Junkyard Find: 1979 Fiat 124 Sport Spider

Murilee Martin
by Murilee Martin

For as long as I have been poking around in American automobile graveyards (35 years), the presence of the occasional Fiat 124 Sport Spider has been a constant. Even while Pininfarina-badged, Malcolm Bricklin-imported 124 Sport Spiders were still available as new cars in the United States, I was seeing 20,000-mile late-70s examples about to be crushed.

Nowadays, most of these cars show signs of decades-long outdoor storage after awaiting restorations that never came. Here’s an extremely rough and rusty one that I spotted in a San Francisco Bay Area yard a couple of months back.

How many of these cars have we seen in this series? Many. This ’71, this ’73, this ’75, this ’76, this ’78, this ’80, this ’80, and this ’80 (plus this ’80 in the Junkyard Treasures Series on Autoweek). That doesn’t count the many I didn’t bother to photograph, of course.

Like many older cars found in Bay Area wrecking yards, this one has ancient military-base parking permits. Having grown up in a Bay Area city with a huge Navy base, I’m familiar with the acres-wide long-term storage lots on bases where soldiers and sailors stored their often-quite-hooptified vehicles, and this car has the look of one that spent 25 or so years at the Mare Island Naval Complex (not far from this yard), getting the paint burned off by the sun and the metal rusted by the rainy winters.

Cars do rust in California, sometimes very thoroughly in the case of close-to-the-Pacific parking places, and they tend to do it from the top down. This car has rust where rainwater gathered and where the paint failed.

This is the only Fiat 124 I have ever seen with air conditioning. This looks like an aftermarket (probably dealer-installed) unit.

With only 86 horsepower available from the 1,995cc Fiat Twin Cam four-cylinder engine, acceleration with the AC on must have been leisurely. This car had a curb weight of 2,240 pounds, which gave it 26.05 pounds for each horsepower; compare that to the 62.5-horse/2,338-lb 1979 MGB and its 37.41 pounds-per-horsepower (or to the 2017 Fiat 124 Spider and its 15.26 lbs/hp ratio).

Worth restoring? Hell no, not when you can get a nice one for five grand. Some useful parts are here, though, and we can hope that they get rescued before The Crusher digests this old Italian.

“Engineered for the Eighties.”

Murilee Martin
Murilee Martin

Murilee Martin is the pen name of Phil Greden, a writer who has lived in Minnesota, California, Georgia and (now) Colorado. He has toiled at copywriting, technical writing, junkmail writing, fiction writing and now automotive writing. He has owned many terrible vehicles and some good ones. He spends a great deal of time in self-service junkyards. These days, he writes for publications including Autoweek, Autoblog, Hagerty, The Truth About Cars and Capital One.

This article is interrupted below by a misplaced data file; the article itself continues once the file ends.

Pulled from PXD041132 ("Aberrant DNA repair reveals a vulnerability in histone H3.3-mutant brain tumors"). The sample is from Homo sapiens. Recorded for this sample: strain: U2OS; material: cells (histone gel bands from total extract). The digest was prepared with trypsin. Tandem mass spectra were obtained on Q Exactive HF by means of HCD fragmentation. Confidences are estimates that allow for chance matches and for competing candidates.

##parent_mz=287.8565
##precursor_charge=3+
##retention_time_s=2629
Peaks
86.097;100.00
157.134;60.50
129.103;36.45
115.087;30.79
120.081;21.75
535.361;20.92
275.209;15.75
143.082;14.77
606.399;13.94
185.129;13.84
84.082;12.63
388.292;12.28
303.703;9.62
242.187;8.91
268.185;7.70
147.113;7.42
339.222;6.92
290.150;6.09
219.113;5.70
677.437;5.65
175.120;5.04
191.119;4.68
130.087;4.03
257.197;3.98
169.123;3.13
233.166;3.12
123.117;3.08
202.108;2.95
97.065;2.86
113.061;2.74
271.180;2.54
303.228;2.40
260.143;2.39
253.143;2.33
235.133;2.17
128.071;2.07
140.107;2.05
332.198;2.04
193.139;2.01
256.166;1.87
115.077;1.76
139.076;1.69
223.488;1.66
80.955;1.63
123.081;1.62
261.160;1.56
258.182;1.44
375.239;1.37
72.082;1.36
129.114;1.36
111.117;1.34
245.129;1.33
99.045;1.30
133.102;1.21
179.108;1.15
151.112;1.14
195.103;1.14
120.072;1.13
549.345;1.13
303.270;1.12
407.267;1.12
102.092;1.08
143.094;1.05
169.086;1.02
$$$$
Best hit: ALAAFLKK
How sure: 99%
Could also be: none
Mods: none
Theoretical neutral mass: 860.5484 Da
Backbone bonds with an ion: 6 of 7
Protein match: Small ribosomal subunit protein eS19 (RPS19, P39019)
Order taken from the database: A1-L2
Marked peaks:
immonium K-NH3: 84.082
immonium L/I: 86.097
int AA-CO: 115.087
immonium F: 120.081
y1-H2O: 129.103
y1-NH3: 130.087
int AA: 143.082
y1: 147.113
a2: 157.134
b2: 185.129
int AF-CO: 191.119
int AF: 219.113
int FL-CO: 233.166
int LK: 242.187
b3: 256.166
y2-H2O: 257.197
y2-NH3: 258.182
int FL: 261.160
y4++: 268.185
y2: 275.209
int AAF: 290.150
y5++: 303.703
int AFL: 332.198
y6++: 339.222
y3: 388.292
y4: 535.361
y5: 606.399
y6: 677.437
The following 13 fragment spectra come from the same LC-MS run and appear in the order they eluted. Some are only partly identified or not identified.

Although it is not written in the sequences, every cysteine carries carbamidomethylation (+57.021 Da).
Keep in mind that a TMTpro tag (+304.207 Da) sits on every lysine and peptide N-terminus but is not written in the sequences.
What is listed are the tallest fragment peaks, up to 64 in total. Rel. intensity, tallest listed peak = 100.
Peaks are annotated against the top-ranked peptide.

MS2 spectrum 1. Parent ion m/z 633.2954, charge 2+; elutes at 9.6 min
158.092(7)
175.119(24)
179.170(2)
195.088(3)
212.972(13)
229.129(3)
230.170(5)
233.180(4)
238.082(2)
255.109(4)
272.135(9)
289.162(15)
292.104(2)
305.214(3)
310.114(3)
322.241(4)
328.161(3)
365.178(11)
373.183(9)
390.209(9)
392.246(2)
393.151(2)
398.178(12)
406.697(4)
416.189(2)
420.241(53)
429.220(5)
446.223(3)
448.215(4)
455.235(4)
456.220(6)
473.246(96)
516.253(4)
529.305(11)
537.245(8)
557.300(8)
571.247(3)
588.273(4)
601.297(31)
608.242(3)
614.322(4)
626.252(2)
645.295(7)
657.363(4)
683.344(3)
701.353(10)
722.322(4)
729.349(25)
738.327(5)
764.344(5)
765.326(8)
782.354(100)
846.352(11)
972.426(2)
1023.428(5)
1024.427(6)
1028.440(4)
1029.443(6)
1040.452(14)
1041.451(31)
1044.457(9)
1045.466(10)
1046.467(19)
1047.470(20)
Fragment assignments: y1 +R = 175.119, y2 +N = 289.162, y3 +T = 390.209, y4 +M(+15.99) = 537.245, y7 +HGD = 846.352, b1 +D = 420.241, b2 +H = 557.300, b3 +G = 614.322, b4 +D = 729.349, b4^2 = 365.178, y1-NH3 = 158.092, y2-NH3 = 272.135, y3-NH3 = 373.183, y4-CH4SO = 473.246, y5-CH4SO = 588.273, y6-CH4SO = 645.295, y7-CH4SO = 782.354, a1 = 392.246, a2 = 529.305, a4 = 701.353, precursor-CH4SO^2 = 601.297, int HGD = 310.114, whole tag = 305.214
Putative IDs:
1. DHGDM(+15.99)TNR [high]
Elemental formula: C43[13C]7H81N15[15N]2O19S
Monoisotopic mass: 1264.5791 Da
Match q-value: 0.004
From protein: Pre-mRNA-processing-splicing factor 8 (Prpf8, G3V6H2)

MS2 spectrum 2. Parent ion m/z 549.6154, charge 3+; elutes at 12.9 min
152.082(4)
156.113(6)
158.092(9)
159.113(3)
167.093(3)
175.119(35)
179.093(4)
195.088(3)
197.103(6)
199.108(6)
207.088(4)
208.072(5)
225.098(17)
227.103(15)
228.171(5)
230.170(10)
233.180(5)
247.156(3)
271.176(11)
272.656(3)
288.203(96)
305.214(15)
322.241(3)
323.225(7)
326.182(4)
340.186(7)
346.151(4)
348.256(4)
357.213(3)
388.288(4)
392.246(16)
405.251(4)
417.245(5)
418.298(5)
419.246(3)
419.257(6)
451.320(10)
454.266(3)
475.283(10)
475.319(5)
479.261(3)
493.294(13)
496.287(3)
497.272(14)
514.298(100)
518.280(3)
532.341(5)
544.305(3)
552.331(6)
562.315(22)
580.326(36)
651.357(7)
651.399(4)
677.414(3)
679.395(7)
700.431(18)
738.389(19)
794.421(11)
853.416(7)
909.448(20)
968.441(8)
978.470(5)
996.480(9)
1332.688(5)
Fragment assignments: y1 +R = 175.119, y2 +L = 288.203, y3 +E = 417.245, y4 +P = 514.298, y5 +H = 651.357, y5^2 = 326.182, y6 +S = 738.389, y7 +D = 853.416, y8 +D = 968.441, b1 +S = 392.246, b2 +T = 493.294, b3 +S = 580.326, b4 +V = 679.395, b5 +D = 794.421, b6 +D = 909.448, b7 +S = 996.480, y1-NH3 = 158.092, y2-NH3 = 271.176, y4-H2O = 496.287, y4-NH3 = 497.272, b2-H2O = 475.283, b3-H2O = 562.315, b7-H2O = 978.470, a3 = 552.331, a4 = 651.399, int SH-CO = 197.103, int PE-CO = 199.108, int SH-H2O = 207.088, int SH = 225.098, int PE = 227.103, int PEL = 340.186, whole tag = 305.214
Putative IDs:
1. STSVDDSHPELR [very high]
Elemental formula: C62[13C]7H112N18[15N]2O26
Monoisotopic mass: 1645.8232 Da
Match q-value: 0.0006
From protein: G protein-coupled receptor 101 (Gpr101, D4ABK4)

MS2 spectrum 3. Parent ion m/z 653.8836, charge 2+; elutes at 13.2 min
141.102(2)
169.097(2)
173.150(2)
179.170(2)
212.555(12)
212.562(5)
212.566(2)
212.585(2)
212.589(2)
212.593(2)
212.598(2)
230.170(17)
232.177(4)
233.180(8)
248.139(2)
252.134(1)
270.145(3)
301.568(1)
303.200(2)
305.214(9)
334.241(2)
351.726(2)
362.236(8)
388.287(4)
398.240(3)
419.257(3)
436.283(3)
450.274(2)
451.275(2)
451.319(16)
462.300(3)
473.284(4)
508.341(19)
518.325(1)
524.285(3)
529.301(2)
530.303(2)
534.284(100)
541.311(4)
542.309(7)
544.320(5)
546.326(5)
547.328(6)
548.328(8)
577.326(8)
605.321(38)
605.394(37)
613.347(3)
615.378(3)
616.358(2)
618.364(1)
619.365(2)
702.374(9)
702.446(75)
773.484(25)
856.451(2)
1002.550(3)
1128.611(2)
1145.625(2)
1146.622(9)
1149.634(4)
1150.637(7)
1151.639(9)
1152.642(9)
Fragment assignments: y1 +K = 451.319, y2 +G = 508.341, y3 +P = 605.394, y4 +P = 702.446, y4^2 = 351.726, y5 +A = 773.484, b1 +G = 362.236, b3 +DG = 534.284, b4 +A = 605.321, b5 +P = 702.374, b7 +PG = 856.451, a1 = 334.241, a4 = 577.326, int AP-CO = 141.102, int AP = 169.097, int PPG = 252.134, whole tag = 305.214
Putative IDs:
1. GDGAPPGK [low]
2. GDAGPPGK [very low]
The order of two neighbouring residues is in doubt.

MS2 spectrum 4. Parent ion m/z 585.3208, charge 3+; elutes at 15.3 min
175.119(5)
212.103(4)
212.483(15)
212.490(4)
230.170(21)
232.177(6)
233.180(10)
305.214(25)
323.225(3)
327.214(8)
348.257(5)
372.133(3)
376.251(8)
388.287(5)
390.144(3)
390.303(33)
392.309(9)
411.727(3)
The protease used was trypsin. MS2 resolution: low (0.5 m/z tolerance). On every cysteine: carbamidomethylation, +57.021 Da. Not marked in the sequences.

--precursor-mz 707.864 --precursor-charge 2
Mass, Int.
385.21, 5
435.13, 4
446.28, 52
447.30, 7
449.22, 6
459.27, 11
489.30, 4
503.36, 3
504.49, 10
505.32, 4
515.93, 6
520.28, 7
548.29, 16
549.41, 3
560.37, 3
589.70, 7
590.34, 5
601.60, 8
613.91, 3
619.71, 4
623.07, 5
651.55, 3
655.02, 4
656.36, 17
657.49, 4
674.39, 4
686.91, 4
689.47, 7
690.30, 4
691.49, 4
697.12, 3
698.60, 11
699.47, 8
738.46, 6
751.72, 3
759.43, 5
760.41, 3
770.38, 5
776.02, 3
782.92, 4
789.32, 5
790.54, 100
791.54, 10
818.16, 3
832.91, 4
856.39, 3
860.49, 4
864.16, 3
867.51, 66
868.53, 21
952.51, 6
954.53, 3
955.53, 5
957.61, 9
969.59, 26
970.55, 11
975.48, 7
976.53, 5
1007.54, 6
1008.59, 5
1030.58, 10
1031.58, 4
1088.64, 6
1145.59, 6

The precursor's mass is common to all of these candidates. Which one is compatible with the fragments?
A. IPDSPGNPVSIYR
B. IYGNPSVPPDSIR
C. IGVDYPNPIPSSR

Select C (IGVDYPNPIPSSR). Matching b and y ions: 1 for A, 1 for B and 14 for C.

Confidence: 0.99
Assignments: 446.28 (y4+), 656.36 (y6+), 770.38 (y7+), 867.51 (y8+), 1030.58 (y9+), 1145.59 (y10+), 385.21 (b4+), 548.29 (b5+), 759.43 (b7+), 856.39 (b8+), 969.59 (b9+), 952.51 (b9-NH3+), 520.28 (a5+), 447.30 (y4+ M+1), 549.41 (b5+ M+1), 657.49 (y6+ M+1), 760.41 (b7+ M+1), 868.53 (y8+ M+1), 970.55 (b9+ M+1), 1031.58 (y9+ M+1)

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  • Hamish42 Hamish42 on Jul 09, 2017

    There were actually two Fiat sports cars in those days. Mine was the little one, the 850 Spider. 2-seats, soft top, rear engine, electrical problems that took your breath away but a total high-rev little blast of a car. Mine was mustard yellow. No knobs, everything was a toggle switch. And it was my first car with an FM radio except the car was too noisy to hear it. Loved it every day. Always will.

  • HotPotato HotPotato on Aug 06, 2017

    Yes! The 124 was the Big, Luxury Spyder for fancy people. My sister had its bouncing baby brother, the 850 Spyder, in college...I suppose that signified 850 ccs, because "that washing machine engine," as my dad called it, couldn't have been packing more than one liter. My god, that little 850 Spyder was cute, bright red and sized perfectly for a 10 year old...I freakin loved it. By the time I was of driving age, there were plenty of beautiful 124 Spyders and Alfa Romeo Spyders for that matter available in the local Auto Trader for very reasonable prices: it was the Age of the Miata and the pretty, classic Italians had cratered in value. No 850s left to speak of by that time though, they'd all died of rust or parts shortages. Well, except for one: the screaming-orange one owned by the weekend racer up the street. Every weekday morning he'd give the thing an Italian tuneup: redline it in first gear, then floor the brake pedal to absolutely no effect...when the car eventually drifted to a stop of its own accord, he'd redline it in reverse and then ineffectually floor the brake pedal...back and forth he'd go until the racing pads had warmed up enough to safely drive the car to work. I suppose he did the same thing in the work parking lot every day after work too. Nutty SOB, in the best way.

  • Tane94 If there is market demand, build the vehicle. That's what Ford is doing. Kudos
  • Cprescott Looking like that? Egads
  • The Oracle This thing got porky quick.
  • Kwi65728132 I'll grant that it's nicely kept but I'm not a fan of the bangle butt designs, and I know better than to buy a used BMW while living anywhere in the world other than in the fatherland where these are as common as any Honda or Toyota is anywhere else.
  • ChristianWimmer When these came out I thought they were hideous: now they’ve grown on me. This one looks pretty nice. Well-maintained, low mileage and some good-looking wheels that aren’t super fancy but not cheap-looking or boring either, they are just right.